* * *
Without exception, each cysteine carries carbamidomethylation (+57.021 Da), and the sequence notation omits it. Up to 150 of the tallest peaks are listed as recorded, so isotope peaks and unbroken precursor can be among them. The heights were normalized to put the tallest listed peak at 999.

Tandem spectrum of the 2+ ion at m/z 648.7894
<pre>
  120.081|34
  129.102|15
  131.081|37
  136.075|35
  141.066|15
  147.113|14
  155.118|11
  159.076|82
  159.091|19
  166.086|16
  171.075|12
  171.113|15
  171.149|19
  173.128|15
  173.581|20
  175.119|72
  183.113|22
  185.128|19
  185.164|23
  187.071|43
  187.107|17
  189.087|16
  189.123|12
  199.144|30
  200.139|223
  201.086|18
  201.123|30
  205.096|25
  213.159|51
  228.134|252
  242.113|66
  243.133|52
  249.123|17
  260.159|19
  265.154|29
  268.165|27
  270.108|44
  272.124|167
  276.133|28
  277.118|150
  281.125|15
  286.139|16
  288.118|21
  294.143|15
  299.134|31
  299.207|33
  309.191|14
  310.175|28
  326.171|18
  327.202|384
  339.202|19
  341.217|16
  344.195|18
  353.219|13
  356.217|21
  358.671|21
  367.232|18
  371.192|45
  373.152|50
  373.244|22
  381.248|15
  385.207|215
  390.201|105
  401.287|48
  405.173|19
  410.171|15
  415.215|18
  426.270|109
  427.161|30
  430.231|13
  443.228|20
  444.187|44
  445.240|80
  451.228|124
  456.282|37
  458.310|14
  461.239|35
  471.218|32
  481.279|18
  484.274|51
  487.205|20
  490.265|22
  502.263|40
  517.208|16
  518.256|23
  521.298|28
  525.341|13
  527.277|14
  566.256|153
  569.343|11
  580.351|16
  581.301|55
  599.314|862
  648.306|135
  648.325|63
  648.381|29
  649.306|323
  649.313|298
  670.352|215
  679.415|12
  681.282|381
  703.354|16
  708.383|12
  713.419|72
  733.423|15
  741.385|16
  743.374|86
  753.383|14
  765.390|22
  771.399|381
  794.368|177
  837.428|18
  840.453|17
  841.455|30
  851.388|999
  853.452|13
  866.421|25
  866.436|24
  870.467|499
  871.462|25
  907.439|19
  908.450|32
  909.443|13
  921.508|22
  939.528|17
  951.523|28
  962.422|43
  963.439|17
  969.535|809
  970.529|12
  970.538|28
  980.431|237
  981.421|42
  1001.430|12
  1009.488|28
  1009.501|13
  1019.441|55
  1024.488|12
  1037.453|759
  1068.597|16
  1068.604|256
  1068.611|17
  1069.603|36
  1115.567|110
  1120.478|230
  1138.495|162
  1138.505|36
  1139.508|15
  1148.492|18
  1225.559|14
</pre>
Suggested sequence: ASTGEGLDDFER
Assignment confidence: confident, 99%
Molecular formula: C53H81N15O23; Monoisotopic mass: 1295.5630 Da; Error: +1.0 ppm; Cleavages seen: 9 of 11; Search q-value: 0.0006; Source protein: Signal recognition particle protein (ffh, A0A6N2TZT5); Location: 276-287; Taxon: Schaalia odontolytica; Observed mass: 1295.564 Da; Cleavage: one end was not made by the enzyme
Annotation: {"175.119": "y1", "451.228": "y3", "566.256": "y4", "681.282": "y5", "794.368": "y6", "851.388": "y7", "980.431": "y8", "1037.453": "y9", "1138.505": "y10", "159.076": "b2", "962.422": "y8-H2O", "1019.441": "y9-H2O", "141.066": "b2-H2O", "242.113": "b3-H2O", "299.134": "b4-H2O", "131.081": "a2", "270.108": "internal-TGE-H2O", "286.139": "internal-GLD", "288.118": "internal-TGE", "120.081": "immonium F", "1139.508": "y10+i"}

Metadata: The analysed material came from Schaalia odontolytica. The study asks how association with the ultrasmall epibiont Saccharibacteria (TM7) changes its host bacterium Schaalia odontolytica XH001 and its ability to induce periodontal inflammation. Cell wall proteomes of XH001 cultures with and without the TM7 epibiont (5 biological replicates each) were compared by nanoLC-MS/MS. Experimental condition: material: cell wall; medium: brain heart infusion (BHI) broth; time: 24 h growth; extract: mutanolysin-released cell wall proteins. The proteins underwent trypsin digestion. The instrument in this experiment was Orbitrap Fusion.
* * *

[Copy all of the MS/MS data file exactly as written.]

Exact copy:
Without exception, each cysteine carries carbamidomethylation (+57.021 Da), and the sequence notation omits it. Up to 150 of the tallest peaks are listed as recorded, so isotope peaks and unbroken precursor can be among them. The heights were normalized to put the tallest listed peak at 999.

Tandem spectrum of the 2+ ion at m/z 648.7894
<pre>
  120.081|34
  129.102|15
  131.081|37
  136.075|35
  141.066|15
  147.113|14
  155.118|11
  159.076|82
  159.091|19
  166.086|16
  171.075|12
  171.113|15
  171.149|19
  173.128|15
  173.581|20
  175.119|72
  183.113|22
  185.128|19
  185.164|23
  187.071|43
  187.107|17
  189.087|16
  189.123|12
  199.144|30
  200.139|223
  201.086|18
  201.123|30
  205.096|25
  213.159|51
  228.134|252
  242.113|66
  243.133|52
  249.123|17
  260.159|19
  265.154|29
  268.165|27
  270.108|44
  272.124|167
  276.133|28
  277.118|150
  281.125|15
  286.139|16
  288.118|21
  294.143|15
  299.134|31
  299.207|33
  309.191|14
  310.175|28
  326.171|18
  327.202|384
  339.202|19
  341.217|16
  344.195|18
  353.219|13
  356.217|21
  358.671|21
  367.232|18
  371.192|45
  373.152|50
  373.244|22
  381.248|15
  385.207|215
  390.201|105
  401.287|48
  405.173|19
  410.171|15
  415.215|18
  426.270|109
  427.161|30
  430.231|13
  443.228|20
  444.187|44
  445.240|80
  451.228|124
  456.282|37
  458.310|14
  461.239|35
  471.218|32
  481.279|18
  484.274|51
  487.205|20
  490.265|22
  502.263|40
  517.208|16
  518.256|23
  521.298|28
  525.341|13
  527.277|14
  566.256|153
  569.343|11
  580.351|16
  581.301|55
  599.314|862
  648.306|135
  648.325|63
  648.381|29
  649.306|323
  649.313|298
  670.352|215
  679.415|12
  681.282|381
  703.354|16
  708.383|12
  713.419|72
  733.423|15
  741.385|16
  743.374|86
  753.383|14
  765.390|22
  771.399|381
  794.368|177
  837.428|18
  840.453|17
  841.455|30
  851.388|999
  853.452|13
  866.421|25
  866.436|24
  870.467|499
  871.462|25
  907.439|19
  908.450|32
  909.443|13
  921.508|22
  939.528|17
  951.523|28
  962.422|43
  963.439|17
  969.535|809
  970.529|12
  970.538|28
  980.431|237
  981.421|42
  1001.430|12
  1009.488|28
  1009.501|13
  1019.441|55
  1024.488|12
  1037.453|759
  1068.597|16
  1068.604|256
  1068.611|17
  1069.603|36
  1115.567|110
  1120.478|230
  1138.495|162
  1138.505|36
  1139.508|15
  1148.492|18
  1225.559|14
</pre>
Suggested sequence: ASTGEGLDDFER
Assignment confidence: confident, 99%
Molecular formula: C53H81N15O23; Monoisotopic mass: 1295.5630 Da; Error: +1.0 ppm; Cleavages seen: 9 of 11; Search q-value: 0.0006; Source protein: Signal recognition particle protein (ffh, A0A6N2TZT5); Location: 276-287; Taxon: Schaalia odontolytica; Observed mass: 1295.564 Da; Cleavage: one end was not made by the enzyme
Annotation: {"175.119": "y1", "451.228": "y3", "566.256": "y4", "681.282": "y5", "794.368": "y6", "851.388": "y7", "980.431": "y8", "1037.453": "y9", "1138.505": "y10", "159.076": "b2", "962.422": "y8-H2O", "1019.441": "y9-H2O", "141.066": "b2-H2O", "242.113": "b3-H2O", "299.134": "b4-H2O", "131.081": "a2", "270.108": "internal-TGE-H2O", "286.139": "internal-GLD", "288.118": "internal-TGE", "120.081": "immonium F", "1139.508": "y10+i"}

Metadata: The analysed material came from Schaalia odontolytica. The study asks how association with the ultrasmall epibiont Saccharibacteria (TM7) changes its host bacterium Schaalia odontolytica XH001 and its ability to induce periodontal inflammation. Cell wall proteomes of XH001 cultures with and without the TM7 epibiont (5 biological replicates each) were compared by nanoLC-MS/MS. Experimental condition: material: cell wall; medium: brain heart infusion (BHI) broth; time: 24 h growth; extract: mutanolysin-released cell wall proteins. The proteins underwent trypsin digestion. The instrument in this experiment was Orbitrap Fusion.